Former President Donald Trump said the “rich friends” he acquired from his presidency made it all worth it to him, according to an excerpt from reporter Maggie Haberman’s upcoming book published in The Atlantic on Sunday.
“The question I get asked more than any other question: ‘If you had to do it again, would you have done it?’” Trump was quoted as telling Haberman during one of three post-presidency interviews.
“The answer is, yeah, I think so. Because here’s the way I look at it. I have so many rich friends and nobody knows who they are,” he said according to the excerpt of her book, “Confidence Man: The Making of Donald Trump and the Breaking of America.”
Haberman, who has spent years covering Trump for The New York Times, called his admission “as jarring as it was ultimately surprising,” considering his first impulses weren’t to mention public service or his believed accomplishments.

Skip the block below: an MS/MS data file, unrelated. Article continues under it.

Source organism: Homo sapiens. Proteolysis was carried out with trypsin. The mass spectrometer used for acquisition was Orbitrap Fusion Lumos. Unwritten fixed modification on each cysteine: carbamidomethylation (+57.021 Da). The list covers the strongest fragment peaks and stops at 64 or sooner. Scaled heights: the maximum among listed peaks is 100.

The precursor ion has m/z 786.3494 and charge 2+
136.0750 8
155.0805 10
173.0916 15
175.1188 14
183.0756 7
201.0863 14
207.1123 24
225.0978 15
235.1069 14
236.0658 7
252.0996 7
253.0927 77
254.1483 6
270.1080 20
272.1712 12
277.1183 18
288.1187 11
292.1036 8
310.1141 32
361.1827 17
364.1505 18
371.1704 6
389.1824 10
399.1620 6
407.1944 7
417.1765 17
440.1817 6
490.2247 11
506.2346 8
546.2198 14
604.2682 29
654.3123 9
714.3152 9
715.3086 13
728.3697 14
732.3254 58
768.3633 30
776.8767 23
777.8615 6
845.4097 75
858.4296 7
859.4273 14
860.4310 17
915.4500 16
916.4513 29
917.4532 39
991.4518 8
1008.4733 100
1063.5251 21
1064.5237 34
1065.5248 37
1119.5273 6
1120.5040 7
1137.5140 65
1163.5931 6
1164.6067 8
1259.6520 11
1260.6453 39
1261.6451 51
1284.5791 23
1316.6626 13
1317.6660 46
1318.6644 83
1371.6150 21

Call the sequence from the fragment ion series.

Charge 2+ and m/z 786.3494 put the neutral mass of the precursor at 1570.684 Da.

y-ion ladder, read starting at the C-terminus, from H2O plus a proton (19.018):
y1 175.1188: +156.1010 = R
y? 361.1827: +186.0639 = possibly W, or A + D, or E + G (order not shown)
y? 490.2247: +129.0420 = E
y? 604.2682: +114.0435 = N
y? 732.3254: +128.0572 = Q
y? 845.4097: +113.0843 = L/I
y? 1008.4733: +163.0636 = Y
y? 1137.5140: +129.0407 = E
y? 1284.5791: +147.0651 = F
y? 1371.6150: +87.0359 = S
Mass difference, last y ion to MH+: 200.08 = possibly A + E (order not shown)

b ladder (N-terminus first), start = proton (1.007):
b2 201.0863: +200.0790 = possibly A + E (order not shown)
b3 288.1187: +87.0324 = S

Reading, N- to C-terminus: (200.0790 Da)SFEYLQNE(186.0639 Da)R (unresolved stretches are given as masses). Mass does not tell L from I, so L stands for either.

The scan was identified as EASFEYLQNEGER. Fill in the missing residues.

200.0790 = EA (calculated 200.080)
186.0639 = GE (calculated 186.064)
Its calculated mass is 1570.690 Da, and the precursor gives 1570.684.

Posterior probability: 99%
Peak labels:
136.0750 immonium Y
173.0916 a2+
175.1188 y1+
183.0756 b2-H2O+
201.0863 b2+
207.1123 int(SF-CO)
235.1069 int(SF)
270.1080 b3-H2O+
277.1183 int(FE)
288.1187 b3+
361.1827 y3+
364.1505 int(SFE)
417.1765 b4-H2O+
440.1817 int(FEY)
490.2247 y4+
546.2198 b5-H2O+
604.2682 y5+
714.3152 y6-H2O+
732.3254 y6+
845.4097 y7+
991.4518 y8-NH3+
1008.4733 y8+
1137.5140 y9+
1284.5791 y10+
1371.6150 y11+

Trump did, in a later interview, say that “getting things done” was what he liked about the job and he listed a few accomplishments, Haberman noted.
Though he apparently didn’t share more about his secret friends, he did say that he doesn’t stay in touch with Russian President Vladimir Putin or Chinese President Xi Jinping. He wavered when asked about North Korea’s Kim Jong-un, however.
“Well, I don’t want to say exactly, but …” he was quoted as saying while trailing off.
Haberman said she later learned after her interview that Trump had been telling guests at his Mar-a-Lago resort in Florida that he has continued to stay in contact with Kim, who she noted is featured in a photo on his office wall.
She said Trump told her that he had “incredible things” in his possession from his White House days, but said that letters he received from the dictator and “most” other White House documents were in the National Archives.
As it later turned out, letters from Kim were found in boxes at Mar-a-Lago, along with other classified material, The Washington Post reported back in February.
The Justice Department has launched a criminal investigation into the possible mishandling of federal records.